Less than two weeks after announcing the formation of Jaguar Land Rover Special Operations, the U.K.-based automaker has confirmed it will build a limited run of ultra-performance street-legal roadsters based on the stunning Jaguar Project 7 Concept shown at the 2013 Goodwood Festival of Speed. Set to bow again at the 2014 festival, the Jaguar F-Type Project 7 will be the most powerful production Jaguar vehicle ever.

"The car pays homage to seven outright Jaguar Le Mans victories with distinctive design cues inspired by the Jaguar D-type which celebrates its 60th anniversary this year," noted John Edwards, Managing Director, Jaguar Land Rover Special Operations. Only 250 these stunning road-going race cars will be turned out for the entire world. 

Seats for two and 567 horsepower 

Like its one-off precursor, the Jaguar F-Type Project 7 is based on the F-Type and will feature a hand-formed aluminum body set of with a number of carbon fiber elements including its extended front splitter, side skirts/vents, rear deck/diffuser and adjustable rear spoiler. It rides on a set of staggered-width gloss black Storm alloy wheels wrapped in 255/35 front and 295/30 rear performance tires. This new ultra-Jag features a custom Bimini soft top that clips to the header rail and can be either folded or quickly removed and stowed in the trunk. In making its transition from concept to the real world, the F-Type Project 7 also gained a second seat and corresponding carbon-fiber rollover hoop. 

Although the F-Type Project 7 is fitted with Jag's 5.0-liter supercharged V8, the power has been upped from the concept's 542 horses to an even stouter 567 - 25 more than the F-type R Coupe - and the engine gets a switchable Active Sport Exhaust that reduces back pressure and gives it a throatier roar. Teamed with a modified version of Jaguar's 8-speed Quickshift automatic and driving the rear wheels through a second-generation Electronic Active Differential, it develops sufficient force to send the 3,495-pound F-Type Project 7 blasting from 0-60 mph in just 3.8 seconds and on to an electronically limited top end of 186 mph. Jag does note that all of those figures are preliminary at this point.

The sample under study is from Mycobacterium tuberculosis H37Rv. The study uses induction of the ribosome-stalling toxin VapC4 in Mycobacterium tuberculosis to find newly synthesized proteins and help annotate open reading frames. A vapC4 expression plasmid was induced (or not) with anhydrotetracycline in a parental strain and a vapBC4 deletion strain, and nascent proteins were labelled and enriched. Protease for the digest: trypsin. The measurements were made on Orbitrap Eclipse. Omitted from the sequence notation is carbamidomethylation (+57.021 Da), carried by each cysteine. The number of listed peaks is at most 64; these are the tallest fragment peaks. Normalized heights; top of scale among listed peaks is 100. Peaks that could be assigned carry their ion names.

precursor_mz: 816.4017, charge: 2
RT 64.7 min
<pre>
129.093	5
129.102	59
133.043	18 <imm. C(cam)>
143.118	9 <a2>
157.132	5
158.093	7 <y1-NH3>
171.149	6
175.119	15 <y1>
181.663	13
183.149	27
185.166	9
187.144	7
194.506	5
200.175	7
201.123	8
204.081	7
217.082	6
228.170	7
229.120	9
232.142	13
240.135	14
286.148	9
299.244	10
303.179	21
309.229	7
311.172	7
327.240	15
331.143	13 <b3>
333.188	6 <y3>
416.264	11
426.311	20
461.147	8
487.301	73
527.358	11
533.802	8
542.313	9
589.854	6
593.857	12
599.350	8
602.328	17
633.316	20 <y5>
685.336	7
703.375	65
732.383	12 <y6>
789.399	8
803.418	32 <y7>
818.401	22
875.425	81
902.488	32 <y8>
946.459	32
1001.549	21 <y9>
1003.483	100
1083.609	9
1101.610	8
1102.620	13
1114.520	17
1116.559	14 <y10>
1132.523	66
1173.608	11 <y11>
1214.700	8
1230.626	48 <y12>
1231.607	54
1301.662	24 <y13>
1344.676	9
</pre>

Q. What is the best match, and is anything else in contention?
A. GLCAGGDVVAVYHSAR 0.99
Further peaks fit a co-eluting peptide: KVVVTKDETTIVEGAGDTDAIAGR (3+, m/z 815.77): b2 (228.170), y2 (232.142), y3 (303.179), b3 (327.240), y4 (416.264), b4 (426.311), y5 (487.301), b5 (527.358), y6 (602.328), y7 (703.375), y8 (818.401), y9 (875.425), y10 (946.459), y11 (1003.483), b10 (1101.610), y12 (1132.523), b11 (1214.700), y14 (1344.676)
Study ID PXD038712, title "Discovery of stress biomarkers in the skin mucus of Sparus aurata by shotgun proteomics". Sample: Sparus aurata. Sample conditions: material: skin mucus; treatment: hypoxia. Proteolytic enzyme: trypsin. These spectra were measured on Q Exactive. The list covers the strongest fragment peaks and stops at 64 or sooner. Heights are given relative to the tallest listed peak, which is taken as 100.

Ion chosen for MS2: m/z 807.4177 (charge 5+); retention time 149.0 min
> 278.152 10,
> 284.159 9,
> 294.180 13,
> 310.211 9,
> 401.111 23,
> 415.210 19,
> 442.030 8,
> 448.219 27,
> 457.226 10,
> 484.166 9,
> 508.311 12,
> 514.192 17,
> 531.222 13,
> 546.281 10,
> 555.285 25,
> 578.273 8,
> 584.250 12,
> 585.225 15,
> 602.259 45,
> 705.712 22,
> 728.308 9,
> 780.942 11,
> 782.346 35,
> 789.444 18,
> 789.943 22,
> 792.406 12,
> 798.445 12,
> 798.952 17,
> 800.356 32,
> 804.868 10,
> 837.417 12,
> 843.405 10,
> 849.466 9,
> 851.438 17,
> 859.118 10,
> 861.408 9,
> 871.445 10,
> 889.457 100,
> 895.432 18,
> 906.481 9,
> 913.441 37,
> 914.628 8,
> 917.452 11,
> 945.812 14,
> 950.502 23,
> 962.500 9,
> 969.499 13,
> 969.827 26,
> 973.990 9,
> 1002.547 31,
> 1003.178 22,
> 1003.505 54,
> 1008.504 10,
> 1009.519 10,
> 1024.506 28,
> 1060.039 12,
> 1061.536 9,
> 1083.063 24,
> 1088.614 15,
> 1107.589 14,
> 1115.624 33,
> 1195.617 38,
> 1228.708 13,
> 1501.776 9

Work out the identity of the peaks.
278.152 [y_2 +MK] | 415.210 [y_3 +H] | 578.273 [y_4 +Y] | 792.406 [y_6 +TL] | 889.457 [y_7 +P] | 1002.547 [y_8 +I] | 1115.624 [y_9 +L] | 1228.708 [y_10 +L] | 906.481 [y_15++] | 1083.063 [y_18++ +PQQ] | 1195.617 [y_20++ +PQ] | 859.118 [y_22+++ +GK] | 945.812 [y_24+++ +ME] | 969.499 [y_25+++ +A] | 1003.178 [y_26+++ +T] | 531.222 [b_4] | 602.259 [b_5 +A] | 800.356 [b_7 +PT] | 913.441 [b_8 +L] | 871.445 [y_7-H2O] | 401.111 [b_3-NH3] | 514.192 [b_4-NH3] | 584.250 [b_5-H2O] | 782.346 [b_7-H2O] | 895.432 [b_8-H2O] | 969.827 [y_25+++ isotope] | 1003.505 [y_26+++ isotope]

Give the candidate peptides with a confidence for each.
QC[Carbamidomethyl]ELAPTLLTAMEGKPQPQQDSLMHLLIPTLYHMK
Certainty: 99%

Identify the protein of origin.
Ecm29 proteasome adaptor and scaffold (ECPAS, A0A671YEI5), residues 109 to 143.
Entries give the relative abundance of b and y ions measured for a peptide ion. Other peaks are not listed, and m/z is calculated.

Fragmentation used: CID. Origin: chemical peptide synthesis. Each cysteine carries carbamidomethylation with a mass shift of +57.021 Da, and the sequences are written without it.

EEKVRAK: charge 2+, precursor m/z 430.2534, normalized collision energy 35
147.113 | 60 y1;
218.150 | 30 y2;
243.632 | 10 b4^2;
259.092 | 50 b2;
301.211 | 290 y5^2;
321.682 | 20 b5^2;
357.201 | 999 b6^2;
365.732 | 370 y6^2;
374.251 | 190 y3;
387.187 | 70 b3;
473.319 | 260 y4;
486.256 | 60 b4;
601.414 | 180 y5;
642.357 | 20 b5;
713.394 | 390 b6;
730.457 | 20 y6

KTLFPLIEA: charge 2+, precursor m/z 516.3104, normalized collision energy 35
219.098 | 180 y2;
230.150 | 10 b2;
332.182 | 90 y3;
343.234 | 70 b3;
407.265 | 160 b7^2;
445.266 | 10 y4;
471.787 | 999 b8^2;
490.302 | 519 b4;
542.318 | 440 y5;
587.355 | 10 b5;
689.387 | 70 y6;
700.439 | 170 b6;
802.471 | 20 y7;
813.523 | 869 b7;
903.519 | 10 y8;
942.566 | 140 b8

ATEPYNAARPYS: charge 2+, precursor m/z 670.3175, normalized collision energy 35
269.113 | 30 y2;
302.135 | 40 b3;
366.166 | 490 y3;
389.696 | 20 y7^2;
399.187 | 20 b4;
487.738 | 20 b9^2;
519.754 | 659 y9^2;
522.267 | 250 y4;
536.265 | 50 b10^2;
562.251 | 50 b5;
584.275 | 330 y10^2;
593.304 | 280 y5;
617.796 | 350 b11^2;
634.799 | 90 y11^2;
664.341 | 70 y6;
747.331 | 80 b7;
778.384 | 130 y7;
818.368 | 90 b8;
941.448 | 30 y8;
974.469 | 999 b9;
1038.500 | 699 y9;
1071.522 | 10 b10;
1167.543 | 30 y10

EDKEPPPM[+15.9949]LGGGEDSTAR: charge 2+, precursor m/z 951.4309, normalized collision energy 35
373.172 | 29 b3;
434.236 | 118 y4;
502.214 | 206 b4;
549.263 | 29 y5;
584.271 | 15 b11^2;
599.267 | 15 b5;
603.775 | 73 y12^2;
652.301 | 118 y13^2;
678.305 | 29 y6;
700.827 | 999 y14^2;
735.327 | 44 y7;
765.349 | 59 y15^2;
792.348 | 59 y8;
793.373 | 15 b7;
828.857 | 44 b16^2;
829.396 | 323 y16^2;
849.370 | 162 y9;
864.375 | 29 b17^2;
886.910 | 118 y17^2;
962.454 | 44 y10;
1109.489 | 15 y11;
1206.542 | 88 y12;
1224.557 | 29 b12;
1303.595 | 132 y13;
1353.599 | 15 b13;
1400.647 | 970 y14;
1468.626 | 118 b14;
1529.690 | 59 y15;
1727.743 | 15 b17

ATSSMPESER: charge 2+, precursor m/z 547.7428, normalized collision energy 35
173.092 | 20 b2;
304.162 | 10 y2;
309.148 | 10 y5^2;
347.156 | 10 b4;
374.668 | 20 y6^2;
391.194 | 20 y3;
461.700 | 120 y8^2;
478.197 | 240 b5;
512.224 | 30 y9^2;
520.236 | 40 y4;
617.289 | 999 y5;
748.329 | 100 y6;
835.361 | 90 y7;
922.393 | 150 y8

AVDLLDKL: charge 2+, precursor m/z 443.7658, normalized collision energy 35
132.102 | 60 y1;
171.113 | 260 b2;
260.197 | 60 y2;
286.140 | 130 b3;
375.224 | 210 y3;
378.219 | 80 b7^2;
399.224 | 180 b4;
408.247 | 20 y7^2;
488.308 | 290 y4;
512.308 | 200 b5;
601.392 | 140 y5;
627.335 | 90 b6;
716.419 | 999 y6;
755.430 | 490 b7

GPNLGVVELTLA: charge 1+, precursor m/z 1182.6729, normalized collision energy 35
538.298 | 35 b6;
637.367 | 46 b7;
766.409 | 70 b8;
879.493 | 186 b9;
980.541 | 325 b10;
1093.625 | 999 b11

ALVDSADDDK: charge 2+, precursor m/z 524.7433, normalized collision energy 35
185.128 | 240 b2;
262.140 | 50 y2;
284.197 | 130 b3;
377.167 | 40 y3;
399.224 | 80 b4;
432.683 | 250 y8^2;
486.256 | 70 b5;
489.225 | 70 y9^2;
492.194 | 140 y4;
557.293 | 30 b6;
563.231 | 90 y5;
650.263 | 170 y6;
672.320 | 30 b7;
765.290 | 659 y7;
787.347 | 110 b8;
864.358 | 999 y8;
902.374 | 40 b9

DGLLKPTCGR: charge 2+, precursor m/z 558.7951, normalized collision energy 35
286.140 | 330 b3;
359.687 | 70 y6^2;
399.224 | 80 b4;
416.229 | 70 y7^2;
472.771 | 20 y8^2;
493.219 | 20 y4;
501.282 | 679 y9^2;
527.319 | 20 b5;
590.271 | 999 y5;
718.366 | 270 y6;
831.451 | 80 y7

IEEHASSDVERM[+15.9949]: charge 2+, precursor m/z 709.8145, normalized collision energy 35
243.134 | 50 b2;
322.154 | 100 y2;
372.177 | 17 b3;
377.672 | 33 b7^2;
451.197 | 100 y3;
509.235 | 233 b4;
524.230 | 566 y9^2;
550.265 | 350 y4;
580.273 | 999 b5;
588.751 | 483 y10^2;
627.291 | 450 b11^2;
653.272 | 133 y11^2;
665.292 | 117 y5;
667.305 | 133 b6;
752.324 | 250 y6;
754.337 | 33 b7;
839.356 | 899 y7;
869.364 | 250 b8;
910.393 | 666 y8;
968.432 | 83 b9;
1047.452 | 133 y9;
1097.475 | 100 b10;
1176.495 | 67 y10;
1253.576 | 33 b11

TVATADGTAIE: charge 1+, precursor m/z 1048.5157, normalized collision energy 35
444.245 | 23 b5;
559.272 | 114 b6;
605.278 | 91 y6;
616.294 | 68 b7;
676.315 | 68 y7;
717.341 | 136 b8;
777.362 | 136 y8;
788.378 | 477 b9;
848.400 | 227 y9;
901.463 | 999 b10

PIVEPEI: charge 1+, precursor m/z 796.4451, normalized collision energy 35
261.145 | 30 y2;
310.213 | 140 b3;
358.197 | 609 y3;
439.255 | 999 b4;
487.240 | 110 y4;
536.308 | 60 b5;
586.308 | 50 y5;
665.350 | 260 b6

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High Tech Handling

Engineered by the group that evolved into JLR Special Ops team, the F-Type Project 7's suspension also gains more capability thanks to a host of bespoke touches that range from custom front uprights and height-adjustable springs/dampers to unique anti-roll bars. The car features specific calibration for the Adaptive Damping and Dynamic Stability Control systems which can be selected via the car's 8.0-inch central touchscreen. These systems work in concert with the Dynamic Mode setting and Torque Vectoring by Braking to maximize traction, cornering agility and steering feel. Fade-free stopping power comes from Jaguar's Carbon Ceramic Matrix brakes.  

The cabin of the F-Type Project 7 reprises the look of the original concept, with its competition-themed cues that include lightweight carbon fiber shell seats covered in diamond quilted leather (and available with 4-point racing harnesses), machined-aluminum shifter paddles and carbon fiber accent elements along with all a commemorative plaque between the seats featuring designer Ian Callum's signature.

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Deliveries for the Jaguar F-Type Project 7 are expected to begin in mid-2015. Pricing in Europe is expected to start in the $225,000-$235,000 range, and it wouldn't be all that surprising to see a similar figure for Jaguar F-Type Project 7 models destined for America. We should know more details about U.S.-spec vehicles later this year. 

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